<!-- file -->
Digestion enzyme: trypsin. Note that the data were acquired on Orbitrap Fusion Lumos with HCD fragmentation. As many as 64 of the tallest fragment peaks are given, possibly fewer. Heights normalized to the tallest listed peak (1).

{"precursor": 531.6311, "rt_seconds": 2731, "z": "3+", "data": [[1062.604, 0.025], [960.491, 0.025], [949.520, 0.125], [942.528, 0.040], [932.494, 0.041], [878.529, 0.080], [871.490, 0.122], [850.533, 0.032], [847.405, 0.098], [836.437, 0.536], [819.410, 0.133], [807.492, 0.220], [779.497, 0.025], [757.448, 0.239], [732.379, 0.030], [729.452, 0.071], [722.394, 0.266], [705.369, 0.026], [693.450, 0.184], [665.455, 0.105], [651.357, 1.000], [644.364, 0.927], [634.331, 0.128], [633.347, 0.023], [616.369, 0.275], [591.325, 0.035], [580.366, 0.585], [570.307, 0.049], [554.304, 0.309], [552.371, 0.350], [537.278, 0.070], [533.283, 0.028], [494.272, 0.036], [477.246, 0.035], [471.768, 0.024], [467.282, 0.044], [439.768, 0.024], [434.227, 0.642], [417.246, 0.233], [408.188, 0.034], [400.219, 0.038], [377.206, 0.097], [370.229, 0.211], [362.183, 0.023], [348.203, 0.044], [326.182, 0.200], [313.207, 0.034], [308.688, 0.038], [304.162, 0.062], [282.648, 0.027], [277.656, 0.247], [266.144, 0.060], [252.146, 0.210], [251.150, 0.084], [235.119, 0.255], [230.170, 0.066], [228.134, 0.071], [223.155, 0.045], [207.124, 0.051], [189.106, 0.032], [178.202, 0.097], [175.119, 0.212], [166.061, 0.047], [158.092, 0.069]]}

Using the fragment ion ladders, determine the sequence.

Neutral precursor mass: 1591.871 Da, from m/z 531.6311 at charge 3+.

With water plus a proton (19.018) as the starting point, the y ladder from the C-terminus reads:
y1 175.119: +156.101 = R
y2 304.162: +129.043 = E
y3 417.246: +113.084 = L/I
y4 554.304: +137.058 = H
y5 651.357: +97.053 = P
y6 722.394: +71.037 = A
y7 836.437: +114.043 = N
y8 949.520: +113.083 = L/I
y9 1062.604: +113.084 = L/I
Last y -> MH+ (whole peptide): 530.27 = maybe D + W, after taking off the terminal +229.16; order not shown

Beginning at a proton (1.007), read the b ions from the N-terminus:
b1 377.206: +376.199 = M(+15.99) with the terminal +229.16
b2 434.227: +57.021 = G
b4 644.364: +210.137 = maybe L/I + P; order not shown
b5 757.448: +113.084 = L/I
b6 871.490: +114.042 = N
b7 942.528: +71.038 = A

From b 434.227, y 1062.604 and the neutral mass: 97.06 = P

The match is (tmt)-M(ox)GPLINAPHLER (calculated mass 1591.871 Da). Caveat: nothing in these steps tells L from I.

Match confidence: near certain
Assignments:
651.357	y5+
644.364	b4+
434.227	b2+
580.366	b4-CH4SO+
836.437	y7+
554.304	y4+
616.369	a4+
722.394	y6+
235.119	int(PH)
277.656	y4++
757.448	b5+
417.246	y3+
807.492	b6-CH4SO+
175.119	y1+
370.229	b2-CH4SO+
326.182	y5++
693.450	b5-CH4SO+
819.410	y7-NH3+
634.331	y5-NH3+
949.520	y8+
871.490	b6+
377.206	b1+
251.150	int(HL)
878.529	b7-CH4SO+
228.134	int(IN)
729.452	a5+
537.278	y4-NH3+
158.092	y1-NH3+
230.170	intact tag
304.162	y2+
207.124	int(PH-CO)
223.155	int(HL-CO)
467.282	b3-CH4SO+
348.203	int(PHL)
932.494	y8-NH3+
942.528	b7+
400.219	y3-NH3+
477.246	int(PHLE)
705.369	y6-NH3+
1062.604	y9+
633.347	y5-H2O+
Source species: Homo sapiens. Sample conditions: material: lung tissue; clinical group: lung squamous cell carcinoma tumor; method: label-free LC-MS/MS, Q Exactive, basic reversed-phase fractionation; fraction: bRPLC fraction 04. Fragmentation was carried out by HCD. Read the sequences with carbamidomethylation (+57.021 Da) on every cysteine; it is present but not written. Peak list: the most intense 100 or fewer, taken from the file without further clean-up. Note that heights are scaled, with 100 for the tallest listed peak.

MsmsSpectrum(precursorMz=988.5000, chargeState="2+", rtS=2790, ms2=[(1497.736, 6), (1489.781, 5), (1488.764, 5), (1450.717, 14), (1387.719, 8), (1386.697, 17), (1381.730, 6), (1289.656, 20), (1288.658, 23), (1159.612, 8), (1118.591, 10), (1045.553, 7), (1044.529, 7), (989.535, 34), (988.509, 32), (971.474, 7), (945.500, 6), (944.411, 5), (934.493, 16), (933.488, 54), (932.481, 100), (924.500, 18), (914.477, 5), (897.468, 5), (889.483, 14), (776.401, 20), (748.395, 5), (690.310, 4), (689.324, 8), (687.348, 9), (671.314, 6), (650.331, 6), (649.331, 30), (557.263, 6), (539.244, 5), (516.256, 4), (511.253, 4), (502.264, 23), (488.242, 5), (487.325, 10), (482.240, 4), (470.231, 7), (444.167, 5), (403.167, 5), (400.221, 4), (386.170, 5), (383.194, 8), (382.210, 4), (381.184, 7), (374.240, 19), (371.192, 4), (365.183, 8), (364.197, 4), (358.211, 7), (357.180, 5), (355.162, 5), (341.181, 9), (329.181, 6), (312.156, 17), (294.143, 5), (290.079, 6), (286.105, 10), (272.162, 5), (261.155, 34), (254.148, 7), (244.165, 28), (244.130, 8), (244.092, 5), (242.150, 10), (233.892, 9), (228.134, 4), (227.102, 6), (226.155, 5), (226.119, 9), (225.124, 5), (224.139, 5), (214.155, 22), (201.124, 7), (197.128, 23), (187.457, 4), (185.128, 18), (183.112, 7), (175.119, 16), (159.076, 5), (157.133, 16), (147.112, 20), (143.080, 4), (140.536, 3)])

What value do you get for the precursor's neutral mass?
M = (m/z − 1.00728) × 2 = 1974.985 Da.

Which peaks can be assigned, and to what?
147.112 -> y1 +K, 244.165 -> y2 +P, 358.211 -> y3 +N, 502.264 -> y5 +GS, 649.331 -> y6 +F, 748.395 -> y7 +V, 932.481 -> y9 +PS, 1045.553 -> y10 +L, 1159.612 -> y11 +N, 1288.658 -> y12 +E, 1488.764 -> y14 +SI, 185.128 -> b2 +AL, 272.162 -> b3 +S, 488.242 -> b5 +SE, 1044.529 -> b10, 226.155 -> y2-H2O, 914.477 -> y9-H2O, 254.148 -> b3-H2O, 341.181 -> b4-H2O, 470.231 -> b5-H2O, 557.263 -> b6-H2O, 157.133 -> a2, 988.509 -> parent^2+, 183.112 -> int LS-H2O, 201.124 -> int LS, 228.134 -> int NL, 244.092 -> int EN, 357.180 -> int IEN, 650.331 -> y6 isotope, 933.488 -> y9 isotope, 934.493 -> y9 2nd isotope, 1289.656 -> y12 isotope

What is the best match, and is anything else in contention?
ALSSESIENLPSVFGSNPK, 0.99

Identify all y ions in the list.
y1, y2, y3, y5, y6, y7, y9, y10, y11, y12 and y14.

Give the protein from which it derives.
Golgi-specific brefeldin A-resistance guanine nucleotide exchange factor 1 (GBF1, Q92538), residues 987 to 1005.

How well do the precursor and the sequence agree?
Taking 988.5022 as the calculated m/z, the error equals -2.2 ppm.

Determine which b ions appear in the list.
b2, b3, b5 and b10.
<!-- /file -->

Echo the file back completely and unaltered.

Digestion enzyme: trypsin. Note that the data were acquired on Orbitrap Fusion Lumos with HCD fragmentation. As many as 64 of the tallest fragment peaks are given, possibly fewer. Heights normalized to the tallest listed peak (1).

{"precursor": 531.6311, "rt_seconds": 2731, "z": "3+", "data": [[1062.604, 0.025], [960.491, 0.025], [949.520, 0.125], [942.528, 0.040], [932.494, 0.041], [878.529, 0.080], [871.490, 0.122], [850.533, 0.032], [847.405, 0.098], [836.437, 0.536], [819.410, 0.133], [807.492, 0.220], [779.497, 0.025], [757.448, 0.239], [732.379, 0.030], [729.452, 0.071], [722.394, 0.266], [705.369, 0.026], [693.450, 0.184], [665.455, 0.105], [651.357, 1.000], [644.364, 0.927], [634.331, 0.128], [633.347, 0.023], [616.369, 0.275], [591.325, 0.035], [580.366, 0.585], [570.307, 0.049], [554.304, 0.309], [552.371, 0.350], [537.278, 0.070], [533.283, 0.028], [494.272, 0.036], [477.246, 0.035], [471.768, 0.024], [467.282, 0.044], [439.768, 0.024], [434.227, 0.642], [417.246, 0.233], [408.188, 0.034], [400.219, 0.038], [377.206, 0.097], [370.229, 0.211], [362.183, 0.023], [348.203, 0.044], [326.182, 0.200], [313.207, 0.034], [308.688, 0.038], [304.162, 0.062], [282.648, 0.027], [277.656, 0.247], [266.144, 0.060], [252.146, 0.210], [251.150, 0.084], [235.119, 0.255], [230.170, 0.066], [228.134, 0.071], [223.155, 0.045], [207.124, 0.051], [189.106, 0.032], [178.202, 0.097], [175.119, 0.212], [166.061, 0.047], [158.092, 0.069]]}

Using the fragment ion ladders, determine the sequence.

Neutral precursor mass: 1591.871 Da, from m/z 531.6311 at charge 3+.

With water plus a proton (19.018) as the starting point, the y ladder from the C-terminus reads:
y1 175.119: +156.101 = R
y2 304.162: +129.043 = E
y3 417.246: +113.084 = L/I
y4 554.304: +137.058 = H
y5 651.357: +97.053 = P
y6 722.394: +71.037 = A
y7 836.437: +114.043 = N
y8 949.520: +113.083 = L/I
y9 1062.604: +113.084 = L/I
Last y -> MH+ (whole peptide): 530.27 = maybe D + W, after taking off the terminal +229.16; order not shown

Beginning at a proton (1.007), read the b ions from the N-terminus:
b1 377.206: +376.199 = M(+15.99) with the terminal +229.16
b2 434.227: +57.021 = G
b4 644.364: +210.137 = maybe L/I + P; order not shown
b5 757.448: +113.084 = L/I
b6 871.490: +114.042 = N
b7 942.528: +71.038 = A

From b 434.227, y 1062.604 and the neutral mass: 97.06 = P

The match is (tmt)-M(ox)GPLINAPHLER (calculated mass 1591.871 Da). Caveat: nothing in these steps tells L from I.

Match confidence: near certain
Assignments:
651.357	y5+
644.364	b4+
434.227	b2+
580.366	b4-CH4SO+
836.437	y7+
554.304	y4+
616.369	a4+
722.394	y6+
235.119	int(PH)
277.656	y4++
757.448	b5+
417.246	y3+
807.492	b6-CH4SO+
175.119	y1+
370.229	b2-CH4SO+
326.182	y5++
693.450	b5-CH4SO+
819.410	y7-NH3+
634.331	y5-NH3+
949.520	y8+
871.490	b6+
377.206	b1+
251.150	int(HL)
878.529	b7-CH4SO+
228.134	int(IN)
729.452	a5+
537.278	y4-NH3+
158.092	y1-NH3+
230.170	intact tag
304.162	y2+
207.124	int(PH-CO)
223.155	int(HL-CO)
467.282	b3-CH4SO+
348.203	int(PHL)
932.494	y8-NH3+
942.528	b7+
400.219	y3-NH3+
477.246	int(PHLE)
705.369	y6-NH3+
1062.604	y9+
633.347	y5-H2O+
Source species: Homo sapiens. Sample conditions: material: lung tissue; clinical group: lung squamous cell carcinoma tumor; method: label-free LC-MS/MS, Q Exactive, basic reversed-phase fractionation; fraction: bRPLC fraction 04. Fragmentation was carried out by HCD. Read the sequences with carbamidomethylation (+57.021 Da) on every cysteine; it is present but not written. Peak list: the most intense 100 or fewer, taken from the file without further clean-up. Note that heights are scaled, with 100 for the tallest listed peak.

MsmsSpectrum(precursorMz=988.5000, chargeState="2+", rtS=2790, ms2=[(1497.736, 6), (1489.781, 5), (1488.764, 5), (1450.717, 14), (1387.719, 8), (1386.697, 17), (1381.730, 6), (1289.656, 20), (1288.658, 23), (1159.612, 8), (1118.591, 10), (1045.553, 7), (1044.529, 7), (989.535, 34), (988.509, 32), (971.474, 7), (945.500, 6), (944.411, 5), (934.493, 16), (933.488, 54), (932.481, 100), (924.500, 18), (914.477, 5), (897.468, 5), (889.483, 14), (776.401, 20), (748.395, 5), (690.310, 4), (689.324, 8), (687.348, 9), (671.314, 6), (650.331, 6), (649.331, 30), (557.263, 6), (539.244, 5), (516.256, 4), (511.253, 4), (502.264, 23), (488.242, 5), (487.325, 10), (482.240, 4), (470.231, 7), (444.167, 5), (403.167, 5), (400.221, 4), (386.170, 5), (383.194, 8), (382.210, 4), (381.184, 7), (374.240, 19), (371.192, 4), (365.183, 8), (364.197, 4), (358.211, 7), (357.180, 5), (355.162, 5), (341.181, 9), (329.181, 6), (312.156, 17), (294.143, 5), (290.079, 6), (286.105, 10), (272.162, 5), (261.155, 34), (254.148, 7), (244.165, 28), (244.130, 8), (244.092, 5), (242.150, 10), (233.892, 9), (228.134, 4), (227.102, 6), (226.155, 5), (226.119, 9), (225.124, 5), (224.139, 5), (214.155, 22), (201.124, 7), (197.128, 23), (187.457, 4), (185.128, 18), (183.112, 7), (175.119, 16), (159.076, 5), (157.133, 16), (147.112, 20), (143.080, 4), (140.536, 3)])

What value do you get for the precursor's neutral mass?
M = (m/z − 1.00728) × 2 = 1974.985 Da.

Which peaks can be assigned, and to what?
147.112 -> y1 +K, 244.165 -> y2 +P, 358.211 -> y3 +N, 502.264 -> y5 +GS, 649.331 -> y6 +F, 748.395 -> y7 +V, 932.481 -> y9 +PS, 1045.553 -> y10 +L, 1159.612 -> y11 +N, 1288.658 -> y12 +E, 1488.764 -> y14 +SI, 185.128 -> b2 +AL, 272.162 -> b3 +S, 488.242 -> b5 +SE, 1044.529 -> b10, 226.155 -> y2-H2O, 914.477 -> y9-H2O, 254.148 -> b3-H2O, 341.181 -> b4-H2O, 470.231 -> b5-H2O, 557.263 -> b6-H2O, 157.133 -> a2, 988.509 -> parent^2+, 183.112 -> int LS-H2O, 201.124 -> int LS, 228.134 -> int NL, 244.092 -> int EN, 357.180 -> int IEN, 650.331 -> y6 isotope, 933.488 -> y9 isotope, 934.493 -> y9 2nd isotope, 1289.656 -> y12 isotope

What is the best match, and is anything else in contention?
ALSSESIENLPSVFGSNPK, 0.99

Identify all y ions in the list.
y1, y2, y3, y5, y6, y7, y9, y10, y11, y12 and y14.

Give the protein from which it derives.
Golgi-specific brefeldin A-resistance guanine nucleotide exchange factor 1 (GBF1, Q92538), residues 987 to 1005.

How well do the precursor and the sequence agree?
Taking 988.5022 as the calculated m/z, the error equals -2.2 ppm.

Determine which b ions appear in the list.
b2, b3, b5 and b10.